In the Hippocratic-Oath, the difference is there, a physician vs. a surgeon. Even if they may fit fine, they do not have to (e.g: for an eye). Why must everybody, learn both?
The (large) medical-school, is an example of the big-bad education-sytem - although it may have the advantage that, it is in a relatively-later phase (university), and it may gather relatively high-achiever students. Otherwise, it is again what you know.
After I myself had pointed out that, the rise of the modern-medicine is probably more the rise of the exchange of information, I was not probably expected to target the medium-of-exchange. But, Latin is not functional, really. It is an old concept, which turned wrong, in time. It is not the economy, that way. Not that way!
The WWW, the web, is very well-known. Any article may refer to any term, with a web-link (with, or without smart-tags, it is very straightforward). Even if an article is to get published in paper, its online-version (available through www, or ftp), may embed every term-linkage information. Then, any interested reader, may look-up any term, through that page (the digital-replica of the printed-paper).
If that is an ego-problem, for example, the English and the French would not want to use terminology, from "that other language," the mapper-dictionary is even automatizable (the way a web-page may know, in what language it is viewed).
I do not expect the med-ed people, would waste their time&energy, to learn (probably, an insufficient) Latin. (Some may lecture totally in Latin, too, if they wish.)
The rest of your life, is probably late for a reversal, after an expertise-degree is obtained. A nurse is a nurse. A doctor is a doctor. They have their hierarchies, and even within themselves, they may keep up-to-date, mostly with their limited subfields.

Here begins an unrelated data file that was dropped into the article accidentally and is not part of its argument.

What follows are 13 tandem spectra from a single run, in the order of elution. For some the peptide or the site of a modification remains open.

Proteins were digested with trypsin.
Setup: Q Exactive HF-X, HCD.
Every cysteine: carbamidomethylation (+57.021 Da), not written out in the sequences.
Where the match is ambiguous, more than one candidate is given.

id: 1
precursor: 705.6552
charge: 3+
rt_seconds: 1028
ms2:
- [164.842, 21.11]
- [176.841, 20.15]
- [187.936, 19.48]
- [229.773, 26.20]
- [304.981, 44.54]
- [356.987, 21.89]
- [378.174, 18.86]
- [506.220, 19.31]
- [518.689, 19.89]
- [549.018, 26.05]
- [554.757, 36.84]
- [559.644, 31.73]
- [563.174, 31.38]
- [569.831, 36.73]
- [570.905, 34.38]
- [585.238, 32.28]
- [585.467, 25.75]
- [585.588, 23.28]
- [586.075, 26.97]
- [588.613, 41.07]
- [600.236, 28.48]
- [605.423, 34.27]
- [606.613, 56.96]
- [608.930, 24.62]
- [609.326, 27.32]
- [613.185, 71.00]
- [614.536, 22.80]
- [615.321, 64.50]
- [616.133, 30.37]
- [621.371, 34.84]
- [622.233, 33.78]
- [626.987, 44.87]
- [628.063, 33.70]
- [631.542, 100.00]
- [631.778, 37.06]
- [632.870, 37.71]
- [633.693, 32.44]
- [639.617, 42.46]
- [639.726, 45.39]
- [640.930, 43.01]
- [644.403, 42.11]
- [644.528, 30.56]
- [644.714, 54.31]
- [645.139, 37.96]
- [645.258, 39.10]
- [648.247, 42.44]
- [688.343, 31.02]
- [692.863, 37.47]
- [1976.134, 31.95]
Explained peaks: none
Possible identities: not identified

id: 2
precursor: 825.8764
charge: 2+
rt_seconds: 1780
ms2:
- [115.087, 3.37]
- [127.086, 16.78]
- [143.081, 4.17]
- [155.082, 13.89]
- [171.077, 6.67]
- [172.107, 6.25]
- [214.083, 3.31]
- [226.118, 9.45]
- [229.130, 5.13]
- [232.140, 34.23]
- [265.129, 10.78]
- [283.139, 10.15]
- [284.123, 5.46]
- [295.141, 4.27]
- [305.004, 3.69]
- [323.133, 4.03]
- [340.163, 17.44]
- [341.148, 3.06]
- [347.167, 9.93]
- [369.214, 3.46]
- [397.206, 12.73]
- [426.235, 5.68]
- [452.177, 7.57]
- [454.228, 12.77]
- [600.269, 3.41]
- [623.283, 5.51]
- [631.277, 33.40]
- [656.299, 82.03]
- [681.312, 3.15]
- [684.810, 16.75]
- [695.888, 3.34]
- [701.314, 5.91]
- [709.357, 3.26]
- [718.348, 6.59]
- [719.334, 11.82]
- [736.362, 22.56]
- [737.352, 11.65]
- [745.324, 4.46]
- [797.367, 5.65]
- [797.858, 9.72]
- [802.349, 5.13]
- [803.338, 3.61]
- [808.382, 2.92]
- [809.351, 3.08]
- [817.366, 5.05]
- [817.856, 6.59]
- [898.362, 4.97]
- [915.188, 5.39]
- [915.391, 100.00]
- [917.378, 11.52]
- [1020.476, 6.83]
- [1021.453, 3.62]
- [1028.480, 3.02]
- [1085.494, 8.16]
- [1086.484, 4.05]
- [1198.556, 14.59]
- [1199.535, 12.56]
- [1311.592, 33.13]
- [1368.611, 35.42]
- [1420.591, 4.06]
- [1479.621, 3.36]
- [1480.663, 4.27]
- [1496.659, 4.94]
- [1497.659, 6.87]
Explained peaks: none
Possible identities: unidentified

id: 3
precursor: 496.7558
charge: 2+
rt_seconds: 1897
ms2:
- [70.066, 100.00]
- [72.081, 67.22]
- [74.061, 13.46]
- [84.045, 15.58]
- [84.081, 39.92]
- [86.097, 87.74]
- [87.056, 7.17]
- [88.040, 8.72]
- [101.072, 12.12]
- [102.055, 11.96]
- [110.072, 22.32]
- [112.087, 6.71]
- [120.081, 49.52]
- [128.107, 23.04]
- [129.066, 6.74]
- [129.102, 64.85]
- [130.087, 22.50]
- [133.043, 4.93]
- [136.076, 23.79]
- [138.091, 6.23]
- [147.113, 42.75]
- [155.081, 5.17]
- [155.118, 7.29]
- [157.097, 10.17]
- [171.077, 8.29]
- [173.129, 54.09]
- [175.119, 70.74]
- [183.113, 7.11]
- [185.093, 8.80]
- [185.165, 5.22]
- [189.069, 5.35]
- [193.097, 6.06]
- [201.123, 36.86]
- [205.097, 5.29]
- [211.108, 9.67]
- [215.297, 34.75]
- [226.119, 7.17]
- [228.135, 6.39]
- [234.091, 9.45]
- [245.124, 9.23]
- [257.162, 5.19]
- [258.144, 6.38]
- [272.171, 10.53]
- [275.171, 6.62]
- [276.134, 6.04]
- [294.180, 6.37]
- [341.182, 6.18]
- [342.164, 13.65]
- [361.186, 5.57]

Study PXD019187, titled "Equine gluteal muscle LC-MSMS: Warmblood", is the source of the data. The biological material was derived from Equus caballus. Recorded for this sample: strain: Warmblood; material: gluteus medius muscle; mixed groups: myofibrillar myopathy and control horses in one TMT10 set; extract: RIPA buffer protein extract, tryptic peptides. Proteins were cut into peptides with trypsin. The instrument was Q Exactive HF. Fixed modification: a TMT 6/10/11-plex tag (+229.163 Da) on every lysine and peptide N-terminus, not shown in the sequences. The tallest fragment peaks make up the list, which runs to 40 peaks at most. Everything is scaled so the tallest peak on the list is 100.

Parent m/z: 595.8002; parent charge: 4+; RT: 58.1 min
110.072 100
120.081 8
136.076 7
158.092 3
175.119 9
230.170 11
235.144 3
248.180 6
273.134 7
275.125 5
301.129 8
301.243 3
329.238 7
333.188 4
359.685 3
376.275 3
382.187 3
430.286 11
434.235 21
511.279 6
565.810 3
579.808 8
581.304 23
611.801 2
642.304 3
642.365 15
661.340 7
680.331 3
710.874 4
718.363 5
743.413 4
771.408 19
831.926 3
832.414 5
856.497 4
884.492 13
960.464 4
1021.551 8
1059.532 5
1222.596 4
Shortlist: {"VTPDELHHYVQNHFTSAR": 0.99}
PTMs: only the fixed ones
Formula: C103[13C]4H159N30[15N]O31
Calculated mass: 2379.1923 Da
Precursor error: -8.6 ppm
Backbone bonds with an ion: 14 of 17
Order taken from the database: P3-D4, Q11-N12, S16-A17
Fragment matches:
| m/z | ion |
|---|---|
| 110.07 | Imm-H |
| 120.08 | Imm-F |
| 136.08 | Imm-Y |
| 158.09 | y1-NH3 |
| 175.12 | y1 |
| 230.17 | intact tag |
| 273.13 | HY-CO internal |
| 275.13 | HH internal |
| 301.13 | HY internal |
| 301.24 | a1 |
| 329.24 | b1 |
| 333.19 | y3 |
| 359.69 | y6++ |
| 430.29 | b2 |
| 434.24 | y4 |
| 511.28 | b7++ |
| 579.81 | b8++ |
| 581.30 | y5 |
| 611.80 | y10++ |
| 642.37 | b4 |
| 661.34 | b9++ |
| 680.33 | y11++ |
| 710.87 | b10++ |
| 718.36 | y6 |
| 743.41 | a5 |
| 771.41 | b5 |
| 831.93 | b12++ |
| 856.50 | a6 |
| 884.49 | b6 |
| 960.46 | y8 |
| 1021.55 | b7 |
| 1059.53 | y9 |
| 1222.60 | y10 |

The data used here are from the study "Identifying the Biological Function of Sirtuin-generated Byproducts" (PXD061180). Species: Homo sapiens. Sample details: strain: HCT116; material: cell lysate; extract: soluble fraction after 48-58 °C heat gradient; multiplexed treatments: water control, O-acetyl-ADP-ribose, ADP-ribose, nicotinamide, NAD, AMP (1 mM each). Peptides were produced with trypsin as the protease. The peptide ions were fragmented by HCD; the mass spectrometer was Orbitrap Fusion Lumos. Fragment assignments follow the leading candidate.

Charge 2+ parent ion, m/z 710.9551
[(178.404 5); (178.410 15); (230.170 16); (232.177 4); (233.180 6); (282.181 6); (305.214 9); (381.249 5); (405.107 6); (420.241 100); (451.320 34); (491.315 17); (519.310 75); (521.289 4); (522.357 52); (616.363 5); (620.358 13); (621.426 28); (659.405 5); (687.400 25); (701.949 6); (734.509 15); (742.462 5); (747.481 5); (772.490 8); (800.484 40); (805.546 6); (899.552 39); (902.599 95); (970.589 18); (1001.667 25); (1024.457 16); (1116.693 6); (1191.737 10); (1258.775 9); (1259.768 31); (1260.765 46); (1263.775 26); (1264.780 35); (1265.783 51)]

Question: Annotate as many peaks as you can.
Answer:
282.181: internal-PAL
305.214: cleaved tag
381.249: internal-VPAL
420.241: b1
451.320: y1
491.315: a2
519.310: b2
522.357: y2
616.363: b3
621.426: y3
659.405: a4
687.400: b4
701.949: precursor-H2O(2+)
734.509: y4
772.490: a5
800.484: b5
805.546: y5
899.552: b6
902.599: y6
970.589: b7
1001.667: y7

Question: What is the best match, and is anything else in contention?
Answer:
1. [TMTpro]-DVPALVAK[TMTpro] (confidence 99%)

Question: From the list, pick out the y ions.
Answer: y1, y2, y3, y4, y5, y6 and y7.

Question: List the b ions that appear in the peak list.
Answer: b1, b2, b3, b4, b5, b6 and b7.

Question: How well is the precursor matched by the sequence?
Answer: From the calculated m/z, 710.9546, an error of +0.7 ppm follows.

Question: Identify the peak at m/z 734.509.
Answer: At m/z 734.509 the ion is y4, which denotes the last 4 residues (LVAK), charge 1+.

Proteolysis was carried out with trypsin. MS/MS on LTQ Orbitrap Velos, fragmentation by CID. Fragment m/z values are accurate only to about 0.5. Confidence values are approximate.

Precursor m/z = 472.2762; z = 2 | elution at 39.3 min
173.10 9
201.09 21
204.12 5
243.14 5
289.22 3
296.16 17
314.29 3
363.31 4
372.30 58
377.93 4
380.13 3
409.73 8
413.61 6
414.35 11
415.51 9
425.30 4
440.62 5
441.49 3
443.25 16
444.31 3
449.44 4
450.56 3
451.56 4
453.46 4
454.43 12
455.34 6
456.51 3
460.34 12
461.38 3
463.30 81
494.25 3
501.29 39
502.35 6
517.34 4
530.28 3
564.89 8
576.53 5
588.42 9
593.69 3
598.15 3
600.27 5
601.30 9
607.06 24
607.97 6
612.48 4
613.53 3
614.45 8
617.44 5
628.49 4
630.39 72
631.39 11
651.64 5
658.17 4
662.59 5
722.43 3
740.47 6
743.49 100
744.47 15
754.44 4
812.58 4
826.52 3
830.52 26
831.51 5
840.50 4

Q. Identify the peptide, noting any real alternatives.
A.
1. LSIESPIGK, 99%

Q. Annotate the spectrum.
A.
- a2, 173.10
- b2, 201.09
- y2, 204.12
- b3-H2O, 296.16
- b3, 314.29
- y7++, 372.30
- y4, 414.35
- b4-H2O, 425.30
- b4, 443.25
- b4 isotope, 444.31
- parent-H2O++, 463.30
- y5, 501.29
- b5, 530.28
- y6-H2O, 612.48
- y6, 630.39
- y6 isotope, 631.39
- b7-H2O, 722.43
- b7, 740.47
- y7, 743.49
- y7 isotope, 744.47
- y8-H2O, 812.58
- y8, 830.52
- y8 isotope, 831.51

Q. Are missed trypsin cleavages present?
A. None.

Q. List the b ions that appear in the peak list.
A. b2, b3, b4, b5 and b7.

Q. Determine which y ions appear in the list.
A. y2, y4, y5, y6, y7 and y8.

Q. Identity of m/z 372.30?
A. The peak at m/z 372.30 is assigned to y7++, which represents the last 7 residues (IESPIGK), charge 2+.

In most cases, the later phases of an education, may leave little or no way out, even if the person would want it. That is probably even more pronounced for a medical-student. That would mean extra-money (more loans), and/or new applications to new departments. And all of this is only about a big-jump to some other big-category. You may run away out of psychiatry, but what makes neurology "exactly the field that you wanted, with all-and-only the right content?"
When that expert cannot change his/her field (or, subfield), it is an ongoing question, whether he/she is really satisfied with it, or only stuck with it? Does he/she feel to improve, keep up-to-date, and even contribute to the field? Or, exactly vice versa? How may we avoid those who feel only cornered by their bad-luck?
With formaze, and a med-ed model, nobody is cornered. Any time, is the right time to redefine your expertise, or to refresh it with up-to-date knowledge - and exactly with the regular way of it. i.e: It is not only "an irregular grannie," or two, who may want to do sth. new. A favorite newspaper feature "Attends a university, after 70 years of age." is no news at all, with formaze. Any people who are able to watch a TV documentary, may formaze, readily - little-by-little. With the old education-system, any major education would mean an allocation of several (consecutive) years, anew. That was the feat. i.e: The newspapers herald the cases of those people who do not accept defeat, despite such an obstacle. No such obstacle with formaze.
How may tell who is (really) an expert, as opposed to who is simply cornered, at a field of medicine (with a degree)?